Understanding Spoken French:
A Practical Approach

It seems like such a mysterious thing...

Understanding spoken French... It's not something you can study or work hard at.

It just happens...eventually.

At first, you watch the words flying around you. But they're not really words yet. Just sounds. Sounds that don't make any sense (even if you've spent years studying French like me).

Maybe you've had a different experience of it with understanding spoken French.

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But, for me, the first year or so around native French speakers was a nightmare. A nightmare surrounded by charming villages, great wine and food, but a nightmare nonetheless.

Well, I'm here to tell you that it does get better.

A lot better really.

But it takes patience and a good dose of persistence too.

First off, relax.

It's ok not understanding spoken French. Get comfortable with it. Because it may take you a year to get past this stage.

Make it a point to spend time with English speakers too (or whatever language you prefer) in person, on the phone, on a DVD (for those of you actually living in a different country)...

Whatever way you can do it.

It makes the times when you are not understanding spoken French easier to handle (for those of us living amongst the French).

Think of it like this:

When you were a baby, you heard English all the time. You were probably busy discovering your thumbs at the time.

But the language seeped into your brain whether you "worked" at it or not.

It's the same understanding spoken French.

Except that you're completely aware of your thumbs and you don't feel the need to put everything in your mouth!

You may not know how to use your throat, mouth, and tongue to create French sounds yet, but that is another article (and learning to understand spoken French will help you with that too).

For me, it wasn't really a question of "Do I want to be able to understand French?"

It was more of a "I have to". Of course, I wanted to, but the need was more urgent than before.

So what if you don't need French on a daily basis, but still love it and want to be able to understand spoken French.

Nowadays, it's no problem with DVDs and all.

Just pick up your favorite movie or TV show on DVD and:

  • First, make sure it's something that you've practically memorized in English already and something that you love to watch over and over (no point in torturing yourself with something boring!)
  • Ok, now try watching it in French with no subtitles at all. How was it? 
  • Did you catch a few words or more? If you think you can handle it like this, watch it again (and by it, I mean only the first "chapter of the DVD). The secret to learning to understand spoken French is listening to spoken French...a little or a lot...with or without subtitles.
  • If you didn't understand anything or just a tiny bit, it's time to move to the next level.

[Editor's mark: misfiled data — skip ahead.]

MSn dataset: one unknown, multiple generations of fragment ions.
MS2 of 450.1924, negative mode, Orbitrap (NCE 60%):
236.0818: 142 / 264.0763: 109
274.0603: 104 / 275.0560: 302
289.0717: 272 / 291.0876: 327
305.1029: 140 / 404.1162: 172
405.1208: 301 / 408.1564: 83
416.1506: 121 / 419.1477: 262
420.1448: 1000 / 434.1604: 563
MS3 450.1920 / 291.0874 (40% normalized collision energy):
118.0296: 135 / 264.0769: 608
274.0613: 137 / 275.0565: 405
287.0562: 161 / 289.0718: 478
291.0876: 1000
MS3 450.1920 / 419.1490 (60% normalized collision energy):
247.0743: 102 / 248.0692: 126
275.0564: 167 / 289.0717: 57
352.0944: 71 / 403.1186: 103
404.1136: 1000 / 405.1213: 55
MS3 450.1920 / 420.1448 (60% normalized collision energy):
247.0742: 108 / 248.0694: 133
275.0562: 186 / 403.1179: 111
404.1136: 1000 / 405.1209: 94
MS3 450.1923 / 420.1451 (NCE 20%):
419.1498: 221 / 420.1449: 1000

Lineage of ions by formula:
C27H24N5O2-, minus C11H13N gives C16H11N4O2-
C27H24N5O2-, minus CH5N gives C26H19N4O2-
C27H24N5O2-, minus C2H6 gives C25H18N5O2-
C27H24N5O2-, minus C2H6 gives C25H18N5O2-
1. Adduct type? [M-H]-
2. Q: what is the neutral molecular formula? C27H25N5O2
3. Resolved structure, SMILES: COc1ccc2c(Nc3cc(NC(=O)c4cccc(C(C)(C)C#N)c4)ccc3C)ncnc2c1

• Now, watch it in French with English subtitles. Since this is supposed to be something you know by heart, this may help you learn some new words or at least recognize some that you already know.
  • Ok, the ultimate goal is to eventually not need the subtitles at all and understand everything. BUT, for now, start with just understanding basically what's going on (this applies particularly if you decided to try something you haven't memorized).

How to Understand Spoken French the "Suzele" Way

What I do personally is run each small segment of the DVD in French with no subtitles.

Then in French with French subtitles.

Then in French with English subtitles

And lastly English with French subtitles.

I do the opposite with my students learning English. It helps them a lot getting used to English native speakers. And they have just as much trouble with us as we do with them!

And I go through the entire DVD like this bit by bit.


We learn a lot of new words this way and, more importantly, we learn which words the French tend to use to express themselves.

Sometimes, I'll watch an entire TV episode in one of the different English-French configurations I mentioned above.

There are no rules!

What works now may not be the same as what worked before or what will work later...

But listening to French will train your ears in understanding spoken French.

The trick is, of course, to do it often which is why you have to find something you enjoy watching. It helps if it's something simple (at first).

Complicated plots can be frustrating for beginners as well as unusual French accents.

But, if you're up for it, and you enjoy it, watch what you enjoy.

How long will it take?

If you do it on a regular basis like everyday, maybe as soon as 6 months. It helps if you've been studying French for a few years, but it's not necessary.

Remember, babies don't read or write and they still manage to learn to understand and speak languages.

But then babies make it too easy on themselves. They have no idea how "hard" it is to learn a language ;)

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